Sir William Cavendish was very keen to show his celebrated guest his other pride and joy, the little castle that he was finishing on the heights of Bolsover. As you drive today up the M1 (and as you will flash by it on the new high speed rail, if that ever gets built), you can see it commanding the landscape from its rocky plateau. From this vantage point Jonson and his companion will have had an eagle’s eye view of Welbeck and Worksop, and been able to track their onward route north to Hodsock Priory and then to Bawtry. Our account notes that Bolsover was known as ‘Bozer’ – a local pronunciation that is still current today.
Bolsover Castle, thanks to English Heritage @EnglishHeritage
Bolsover had previously been owned by the earl and countess of Shrewsbury, and was one of their several properties that Sir William’s father, the canny Sir Charles Cavendish, under the guise of friendship had been able to divert his way. Sir Charles had begun the new castle, ‘
a delicate little house’, a gothic fantasy that Sir William saw to completion, with its extravagant and somewhat risqué wall and ceiling paintings, in which you can still lose yourself today.
Bolsover’s ‘Heaven Room’, @EnglishHeritage
In this fabulous work, the Cavendishes employed the talented mason and architect John Smithson, son of Robert, the creator of Hardwick Hall, the masterpiece home of Elizabeth, Countess of Shrewsbury (aka ‘Bess of Hardwick‘, and Sir Charles’s mother), just up the road from Bolsover. But Sir William’s ambitions far exceeded those of his father, and he went on to build the magnificent and more classical range that dominates the skyline at Bolsover. This was the work he was probably discussing with Smythson when Jonson visited.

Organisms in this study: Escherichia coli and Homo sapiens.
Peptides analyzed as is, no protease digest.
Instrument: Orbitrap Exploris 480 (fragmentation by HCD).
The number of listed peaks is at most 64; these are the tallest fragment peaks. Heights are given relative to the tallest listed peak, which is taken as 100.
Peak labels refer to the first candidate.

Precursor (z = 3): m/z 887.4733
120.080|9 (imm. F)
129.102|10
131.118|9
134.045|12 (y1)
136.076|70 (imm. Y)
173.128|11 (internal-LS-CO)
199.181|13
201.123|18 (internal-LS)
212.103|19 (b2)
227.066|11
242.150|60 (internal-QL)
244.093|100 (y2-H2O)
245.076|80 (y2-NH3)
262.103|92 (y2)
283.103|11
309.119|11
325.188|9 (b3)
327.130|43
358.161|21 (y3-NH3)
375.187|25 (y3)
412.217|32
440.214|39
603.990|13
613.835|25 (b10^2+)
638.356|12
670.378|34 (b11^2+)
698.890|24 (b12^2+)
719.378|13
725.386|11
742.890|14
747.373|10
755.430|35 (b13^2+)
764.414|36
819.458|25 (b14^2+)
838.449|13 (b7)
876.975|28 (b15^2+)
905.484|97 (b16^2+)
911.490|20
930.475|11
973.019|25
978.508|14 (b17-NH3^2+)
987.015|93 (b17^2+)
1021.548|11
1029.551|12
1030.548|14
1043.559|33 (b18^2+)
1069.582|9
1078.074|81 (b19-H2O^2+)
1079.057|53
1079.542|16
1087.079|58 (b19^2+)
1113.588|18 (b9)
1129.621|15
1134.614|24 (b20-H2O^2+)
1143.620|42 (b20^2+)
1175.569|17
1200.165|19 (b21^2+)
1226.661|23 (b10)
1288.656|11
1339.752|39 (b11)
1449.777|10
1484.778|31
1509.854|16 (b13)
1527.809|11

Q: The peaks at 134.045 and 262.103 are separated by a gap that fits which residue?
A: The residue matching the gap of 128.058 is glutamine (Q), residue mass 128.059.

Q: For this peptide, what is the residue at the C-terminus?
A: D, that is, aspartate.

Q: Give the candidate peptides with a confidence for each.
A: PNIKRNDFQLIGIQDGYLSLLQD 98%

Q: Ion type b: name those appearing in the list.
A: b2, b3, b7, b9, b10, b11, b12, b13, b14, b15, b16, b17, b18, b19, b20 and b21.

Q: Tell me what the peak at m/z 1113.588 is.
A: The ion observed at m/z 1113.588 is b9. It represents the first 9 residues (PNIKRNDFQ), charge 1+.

The Cavendishes’ accumulation and embellishment of their various estates was subsequently celebrated by the family friend, poet and doctor Richard Andrews:
Hardwicke for hugeness, Worsope for Light,
Welbecke for use, and Bolser for sight,
Worsope for walks, Hardwick for Hall,
Welbecke for brew-house, Bolser for all …
Hardwicke is rich, Welbecke is fine,
Worsope is statelie, Bolser divine.
Most remarkable about Jonson’s sojourn with the Cavendishes is perhaps the body of work that resulted. Whilst at Bolsover, he spoke with Smithson about the creation of a splendid tomb for Sir Charles, that still ornaments the church down the hill at Bolsover, alongside that of his wife Catherine.
Charles Cavendish was a Man whome…
Nobilitie, Bountie, Justice, made Honourable,
Counsell, Ayde, Secrecie, made a Trusty Friend,
Love, Trust, Constancie, made a Kind Husband,
Affection, Advice, Care, made a Loving Father,
Friends, Wife, Sonnes, made Content,
Wisdom, Honour, Content, made Happy.
It’s entirely plausible that this commission was the main purpose, or perhaps excuse, for Jonson’s visit to Welbeck in 1618. It’s even possible that Cavendish’s desire to bring Smithson and Jonson together at Bolsover was the initial impetus for a journey that grew wildly in the planning until it became the walk as finally undertaken that summer. From this perspective, Jonson’s visit to Belvoir and his inspection of the Bottesford tombs looks less like tourism and more like research – the Manners family had built a fittingly grand mausoleum in their parish church, and now Jonson was going to help Sir William Cavendish establish something similar at Bolsover.